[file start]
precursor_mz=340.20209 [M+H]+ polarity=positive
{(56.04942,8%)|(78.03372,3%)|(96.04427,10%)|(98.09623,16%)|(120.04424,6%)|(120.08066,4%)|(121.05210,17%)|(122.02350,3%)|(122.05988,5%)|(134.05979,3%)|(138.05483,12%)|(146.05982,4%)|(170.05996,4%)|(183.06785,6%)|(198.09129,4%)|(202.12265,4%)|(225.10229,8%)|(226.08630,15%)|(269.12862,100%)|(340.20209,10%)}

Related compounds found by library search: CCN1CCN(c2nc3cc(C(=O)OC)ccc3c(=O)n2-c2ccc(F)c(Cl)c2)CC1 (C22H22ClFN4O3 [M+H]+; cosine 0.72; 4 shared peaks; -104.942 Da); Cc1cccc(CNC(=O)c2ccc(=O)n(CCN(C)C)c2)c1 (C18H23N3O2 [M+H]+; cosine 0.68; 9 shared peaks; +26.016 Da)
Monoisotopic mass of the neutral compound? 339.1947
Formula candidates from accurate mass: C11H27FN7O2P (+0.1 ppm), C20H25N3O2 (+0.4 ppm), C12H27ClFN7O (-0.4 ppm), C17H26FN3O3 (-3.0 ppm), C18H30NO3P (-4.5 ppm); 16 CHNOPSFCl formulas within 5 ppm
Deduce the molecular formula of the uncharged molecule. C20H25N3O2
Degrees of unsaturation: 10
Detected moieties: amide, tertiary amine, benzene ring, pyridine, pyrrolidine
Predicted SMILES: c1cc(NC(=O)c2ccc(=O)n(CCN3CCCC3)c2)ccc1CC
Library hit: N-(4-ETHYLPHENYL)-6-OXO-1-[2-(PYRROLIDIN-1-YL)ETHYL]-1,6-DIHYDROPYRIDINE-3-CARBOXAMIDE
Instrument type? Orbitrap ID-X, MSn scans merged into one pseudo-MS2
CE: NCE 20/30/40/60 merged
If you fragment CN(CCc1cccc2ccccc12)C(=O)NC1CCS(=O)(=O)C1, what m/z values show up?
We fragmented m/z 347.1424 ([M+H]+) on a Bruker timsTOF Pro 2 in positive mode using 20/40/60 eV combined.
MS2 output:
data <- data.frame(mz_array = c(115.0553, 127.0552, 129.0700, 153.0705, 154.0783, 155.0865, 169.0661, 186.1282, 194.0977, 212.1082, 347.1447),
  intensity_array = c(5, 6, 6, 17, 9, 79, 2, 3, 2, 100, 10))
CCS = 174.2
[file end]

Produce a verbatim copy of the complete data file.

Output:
precursor_mz=340.20209 [M+H]+ polarity=positive
{(56.04942,8%)|(78.03372,3%)|(96.04427,10%)|(98.09623,16%)|(120.04424,6%)|(120.08066,4%)|(121.05210,17%)|(122.02350,3%)|(122.05988,5%)|(134.05979,3%)|(138.05483,12%)|(146.05982,4%)|(170.05996,4%)|(183.06785,6%)|(198.09129,4%)|(202.12265,4%)|(225.10229,8%)|(226.08630,15%)|(269.12862,100%)|(340.20209,10%)}

Related compounds found by library search: CCN1CCN(c2nc3cc(C(=O)OC)ccc3c(=O)n2-c2ccc(F)c(Cl)c2)CC1 (C22H22ClFN4O3 [M+H]+; cosine 0.72; 4 shared peaks; -104.942 Da); Cc1cccc(CNC(=O)c2ccc(=O)n(CCN(C)C)c2)c1 (C18H23N3O2 [M+H]+; cosine 0.68; 9 shared peaks; +26.016 Da)
Monoisotopic mass of the neutral compound? 339.1947
Formula candidates from accurate mass: C11H27FN7O2P (+0.1 ppm), C20H25N3O2 (+0.4 ppm), C12H27ClFN7O (-0.4 ppm), C17H26FN3O3 (-3.0 ppm), C18H30NO3P (-4.5 ppm); 16 CHNOPSFCl formulas within 5 ppm
Deduce the molecular formula of the uncharged molecule. C20H25N3O2
Degrees of unsaturation: 10
Detected moieties: amide, tertiary amine, benzene ring, pyridine, pyrrolidine
Predicted SMILES: c1cc(NC(=O)c2ccc(=O)n(CCN3CCCC3)c2)ccc1CC
Library hit: N-(4-ETHYLPHENYL)-6-OXO-1-[2-(PYRROLIDIN-1-YL)ETHYL]-1,6-DIHYDROPYRIDINE-3-CARBOXAMIDE
Instrument type? Orbitrap ID-X, MSn scans merged into one pseudo-MS2
CE: NCE 20/30/40/60 merged
If you fragment CN(CCc1cccc2ccccc12)C(=O)NC1CCS(=O)(=O)C1, what m/z values show up?
We fragmented m/z 347.1424 ([M+H]+) on a Bruker timsTOF Pro 2 in positive mode using 20/40/60 eV combined.
MS2 output:
data <- data.frame(mz_array = c(115.0553, 127.0552, 129.0700, 153.0705, 154.0783, 155.0865, 169.0661, 186.1282, 194.0977, 212.1082, 347.1447),
  intensity_array = c(5, 6, 6, 17, 9, 79, 2, 3, 2, 100, 10))
CCS = 174.2